Morphing Into a Feminist; Feminist aspects in Franz Kafka’s story
Although Franz Kafka’s reading are not known to be sexist, some of the characters in his book “The Metamorphosis” reflect the views of the time in 1917. The female characters of the book present the stereotypical view of women as weak caregivers whose only value to their family lies in their ability to marry wealthy men. There is evidence to prove these statements throughout, such as Gregor being the only means of income for his sister’s future, how he is the only one who works, and how he gets cast aside by his parents and sister when he cannot work.
During the beginning of the story, Gregor, the main character wakes up to find himself as a bug. He is the sole supporter of his family, so he worries about getting to work. Because he woke up late, the chief clerk and his family show up to see what is wrong. When his mother ...view middle of the document...
Grete is fairly nice to him at first because she still believes there is a chance that Gregor will get better. She feeds him rotten food, which he likes, and moves furniture for him. “The old chest of drawers was too heavy for a pair of feeble women to lift” (Kafka 12). This sentence blatantly refers to women being feeble and weak. Another big clue to how Grete truly feels about Gregor is how she acts toward him once it’s clear he will not get better. Grete begins to lose interest in Gregor and only does the bare necessities such as shoving some food in his room in the morning and never coming to visit him.“Gregor’s sister no longer thought about how she could please him, but would hurriedly push some food into his room with her foot before she rushed out to work in the morning and at midday, and in the evening she would sweep it away with the broom, indifferent as to whether it had been eaten or not.” (Kafka 17). After everything begins to calm down when Gregor dies, the family decides to find Grete a husband, presumably so they may feed off of him just like Gregor. “Just from each other's glance, almost without knowing it, they agreed to find a good man for her.” (Kafka 24). This supports the notion that the only thing women are good at, is finding wealthy men to support them.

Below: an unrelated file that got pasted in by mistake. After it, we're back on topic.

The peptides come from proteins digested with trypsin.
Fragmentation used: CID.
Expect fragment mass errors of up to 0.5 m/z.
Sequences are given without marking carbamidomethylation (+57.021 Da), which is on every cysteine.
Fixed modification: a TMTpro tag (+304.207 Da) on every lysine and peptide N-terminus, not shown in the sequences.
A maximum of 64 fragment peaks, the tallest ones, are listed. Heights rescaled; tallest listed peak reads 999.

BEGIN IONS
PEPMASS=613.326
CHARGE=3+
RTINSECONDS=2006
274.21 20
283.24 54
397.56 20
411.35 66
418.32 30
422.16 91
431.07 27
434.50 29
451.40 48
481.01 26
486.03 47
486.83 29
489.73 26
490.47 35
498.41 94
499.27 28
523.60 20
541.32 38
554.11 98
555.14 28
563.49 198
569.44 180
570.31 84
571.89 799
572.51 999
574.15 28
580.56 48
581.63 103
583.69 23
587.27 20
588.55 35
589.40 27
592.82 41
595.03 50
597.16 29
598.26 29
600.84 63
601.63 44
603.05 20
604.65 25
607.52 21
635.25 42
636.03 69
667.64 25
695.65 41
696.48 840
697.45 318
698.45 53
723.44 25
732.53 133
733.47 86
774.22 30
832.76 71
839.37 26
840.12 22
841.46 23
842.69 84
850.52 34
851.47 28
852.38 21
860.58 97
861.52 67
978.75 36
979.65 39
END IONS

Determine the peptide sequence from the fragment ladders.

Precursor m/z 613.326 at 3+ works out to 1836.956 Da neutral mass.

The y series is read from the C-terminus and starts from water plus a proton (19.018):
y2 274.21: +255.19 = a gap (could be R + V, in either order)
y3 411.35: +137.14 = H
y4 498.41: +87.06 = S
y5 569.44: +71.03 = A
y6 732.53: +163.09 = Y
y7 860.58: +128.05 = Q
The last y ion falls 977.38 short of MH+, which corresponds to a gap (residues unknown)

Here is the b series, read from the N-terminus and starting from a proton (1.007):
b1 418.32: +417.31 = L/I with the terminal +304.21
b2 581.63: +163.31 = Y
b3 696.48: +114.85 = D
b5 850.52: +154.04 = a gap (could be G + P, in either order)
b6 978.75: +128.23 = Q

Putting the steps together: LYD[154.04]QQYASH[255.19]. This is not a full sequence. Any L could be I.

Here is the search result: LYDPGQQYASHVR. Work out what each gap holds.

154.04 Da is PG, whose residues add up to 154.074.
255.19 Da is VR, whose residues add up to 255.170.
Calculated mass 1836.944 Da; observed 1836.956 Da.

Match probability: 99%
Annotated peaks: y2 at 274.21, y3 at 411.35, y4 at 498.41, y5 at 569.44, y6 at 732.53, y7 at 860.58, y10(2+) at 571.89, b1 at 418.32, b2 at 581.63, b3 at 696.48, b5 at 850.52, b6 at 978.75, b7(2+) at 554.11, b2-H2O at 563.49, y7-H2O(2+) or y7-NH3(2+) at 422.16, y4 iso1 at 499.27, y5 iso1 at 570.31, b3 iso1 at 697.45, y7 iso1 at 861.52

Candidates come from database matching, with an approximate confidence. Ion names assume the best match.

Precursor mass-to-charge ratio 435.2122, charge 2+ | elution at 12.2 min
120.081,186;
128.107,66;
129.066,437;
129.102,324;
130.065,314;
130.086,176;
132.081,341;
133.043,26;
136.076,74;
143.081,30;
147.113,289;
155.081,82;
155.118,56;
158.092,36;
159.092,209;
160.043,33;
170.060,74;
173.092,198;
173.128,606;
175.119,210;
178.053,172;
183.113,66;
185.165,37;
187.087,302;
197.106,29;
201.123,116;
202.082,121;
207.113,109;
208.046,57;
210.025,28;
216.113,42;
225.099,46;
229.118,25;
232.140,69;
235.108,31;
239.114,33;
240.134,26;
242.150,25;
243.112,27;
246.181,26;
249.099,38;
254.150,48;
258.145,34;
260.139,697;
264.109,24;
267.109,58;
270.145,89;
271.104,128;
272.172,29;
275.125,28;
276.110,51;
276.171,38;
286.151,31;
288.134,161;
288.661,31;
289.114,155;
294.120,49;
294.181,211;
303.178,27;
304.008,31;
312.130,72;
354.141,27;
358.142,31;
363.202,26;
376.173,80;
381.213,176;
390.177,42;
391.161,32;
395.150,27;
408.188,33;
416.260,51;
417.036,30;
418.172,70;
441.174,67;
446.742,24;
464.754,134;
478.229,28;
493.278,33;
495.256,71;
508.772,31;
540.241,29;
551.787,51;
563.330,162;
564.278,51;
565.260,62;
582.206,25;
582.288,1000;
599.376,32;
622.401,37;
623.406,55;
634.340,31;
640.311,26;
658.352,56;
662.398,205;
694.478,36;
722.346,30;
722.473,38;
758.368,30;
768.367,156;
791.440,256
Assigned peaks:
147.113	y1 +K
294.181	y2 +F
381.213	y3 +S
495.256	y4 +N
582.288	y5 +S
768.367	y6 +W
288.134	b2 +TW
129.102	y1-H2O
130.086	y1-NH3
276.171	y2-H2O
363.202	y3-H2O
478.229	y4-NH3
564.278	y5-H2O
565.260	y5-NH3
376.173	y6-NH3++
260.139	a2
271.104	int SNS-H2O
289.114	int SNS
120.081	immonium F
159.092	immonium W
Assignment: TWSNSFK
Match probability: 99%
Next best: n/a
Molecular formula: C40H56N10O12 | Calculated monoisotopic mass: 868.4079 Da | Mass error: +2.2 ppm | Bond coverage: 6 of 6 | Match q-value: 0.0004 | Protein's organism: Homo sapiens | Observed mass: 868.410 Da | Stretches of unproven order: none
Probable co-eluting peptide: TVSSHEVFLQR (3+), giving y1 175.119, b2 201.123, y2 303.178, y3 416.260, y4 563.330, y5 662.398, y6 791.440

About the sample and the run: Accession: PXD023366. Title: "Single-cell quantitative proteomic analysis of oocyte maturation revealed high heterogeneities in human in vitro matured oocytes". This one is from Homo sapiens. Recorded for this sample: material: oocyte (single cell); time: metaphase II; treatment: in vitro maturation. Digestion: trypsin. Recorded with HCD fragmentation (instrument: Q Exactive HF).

Another common feminist “clue” in the story is how often the father, or manly figure takes control without asking any input from the women. “Tonight she gets sacked, said Mr. Samsa, but he received no reply from his wife or daughter as the charwoman seemed to have disrupted the peace” (Kafka 24). In the middle of the story while Gregor’s father is throwing apples at him, his sister rushes into the room and begs her father to stop throwing apples at Gregor, never daring to actually stop him herself.
So, although I do not believe that Franz Kafka wrote this story to be feminist, I do believe that, during that time period, society shared a very common view of feminism that worked its way into his story.